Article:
"I can't breathe" were the last words we heard from 43-year-old Eric Garner, who died from a policeman's chokehold on a Staten Island sidewalk in New York.
None of us can breathe freely after watching the video of that struggle as it was replayed again and again on TV.
The grand jury's job, we must remember, was not to decide whether the 29-year-old policeman, Daniel Pantaleo, was guilty or innocent of killing Eric Garner. Their job was simply to decide whether there was enough evidence to take the first step that would lead to a trial.
But their decision not to indict comes on the heels of the shooting of 18-year-old Michael Brown by policeman Darren Wilson. Both grand juries took no action. Outrage erupted, fueled by the conviction that this was a miscarriage of justice based on one thing alone: race. The victim was black, the perpetrator white. Had the roles been reversed, the outcome would almost certainly have been different.
The majority of those protesting in the streets of Ferguson, New York City, and elsewhere have been African Americans, but white Americans cannot afford to stand back. We must try to put ourselves in the shoes of black mothers and fathers and the shockingly unfair conversations they must have with their children. "When, not if, you get stopped by a cop, do exactly what he asks. Control your temper. Above all, don't fight back." They know that if the child disobeys these admonitions, he could be killed.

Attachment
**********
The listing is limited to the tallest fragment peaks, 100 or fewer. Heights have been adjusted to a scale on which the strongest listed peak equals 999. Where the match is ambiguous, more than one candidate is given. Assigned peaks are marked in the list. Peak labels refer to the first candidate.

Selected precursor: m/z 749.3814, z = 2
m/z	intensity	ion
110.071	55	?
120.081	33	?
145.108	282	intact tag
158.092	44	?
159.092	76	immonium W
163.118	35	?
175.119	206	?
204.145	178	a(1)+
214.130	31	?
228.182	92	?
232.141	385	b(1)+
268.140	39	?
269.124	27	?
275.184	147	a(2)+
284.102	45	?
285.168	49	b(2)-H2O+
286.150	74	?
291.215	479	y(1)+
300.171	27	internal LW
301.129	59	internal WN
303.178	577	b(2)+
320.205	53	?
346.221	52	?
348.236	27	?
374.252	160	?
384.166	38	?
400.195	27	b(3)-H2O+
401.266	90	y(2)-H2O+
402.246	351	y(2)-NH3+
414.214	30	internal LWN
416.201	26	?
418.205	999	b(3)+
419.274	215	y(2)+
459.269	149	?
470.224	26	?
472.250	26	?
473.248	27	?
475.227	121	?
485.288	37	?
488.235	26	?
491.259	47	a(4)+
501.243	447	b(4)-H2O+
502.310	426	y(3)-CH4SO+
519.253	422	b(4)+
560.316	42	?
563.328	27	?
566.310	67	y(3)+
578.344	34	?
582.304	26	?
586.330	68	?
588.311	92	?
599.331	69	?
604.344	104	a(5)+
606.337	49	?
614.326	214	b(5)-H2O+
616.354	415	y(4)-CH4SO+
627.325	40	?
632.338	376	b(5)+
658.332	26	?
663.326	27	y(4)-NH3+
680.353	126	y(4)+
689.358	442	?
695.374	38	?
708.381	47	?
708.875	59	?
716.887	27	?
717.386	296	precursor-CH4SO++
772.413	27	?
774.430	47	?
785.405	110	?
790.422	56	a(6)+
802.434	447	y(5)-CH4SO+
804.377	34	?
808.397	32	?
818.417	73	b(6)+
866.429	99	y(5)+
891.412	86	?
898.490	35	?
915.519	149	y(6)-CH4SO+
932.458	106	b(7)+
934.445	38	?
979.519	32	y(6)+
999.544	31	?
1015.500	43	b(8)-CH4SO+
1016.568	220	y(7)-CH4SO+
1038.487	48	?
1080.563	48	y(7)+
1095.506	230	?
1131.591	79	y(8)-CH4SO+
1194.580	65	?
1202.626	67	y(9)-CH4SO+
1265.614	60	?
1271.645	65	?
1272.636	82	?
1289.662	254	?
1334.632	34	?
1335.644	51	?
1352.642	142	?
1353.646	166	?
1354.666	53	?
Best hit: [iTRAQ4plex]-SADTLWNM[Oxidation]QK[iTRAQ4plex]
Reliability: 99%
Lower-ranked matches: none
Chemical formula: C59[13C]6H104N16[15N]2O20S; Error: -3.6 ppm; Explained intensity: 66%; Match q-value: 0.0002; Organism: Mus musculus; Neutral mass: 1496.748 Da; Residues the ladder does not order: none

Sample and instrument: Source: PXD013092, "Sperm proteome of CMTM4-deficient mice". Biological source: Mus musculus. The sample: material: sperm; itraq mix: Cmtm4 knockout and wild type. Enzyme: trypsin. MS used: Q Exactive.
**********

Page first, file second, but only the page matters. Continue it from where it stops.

Events in Ferguson and Staten Island demonstrate the grim reality that if a white policeman is the aggressor against a black man, he has a good chance to get off free.
We -- black and white together -- must work to make our streets safer for all of us.
It's time to re-examine the grand jury system. If there's a pattern to these two recent black deaths, it's that in both cases, prosecutors declined to hand down an indictment against a policeman. Prosecutors and cops work hand in hand every day. There's a strong bond between them. An independent prosecutor should be appointed in such cases to avoid potential conflict of interest.
And, it's time to examine our own racism. I admit that I've sometimes crossed the street at night when I've seen a black man or a group of black boys approaching. And I'm not alone. We all have prejudices, some obvious, some not. We need to talk about it and begin a new national conversation about race. A young black man should not be considered guilty until proven innocent. What's at stake is fundamental to democracy -- the right to equal justice under the law.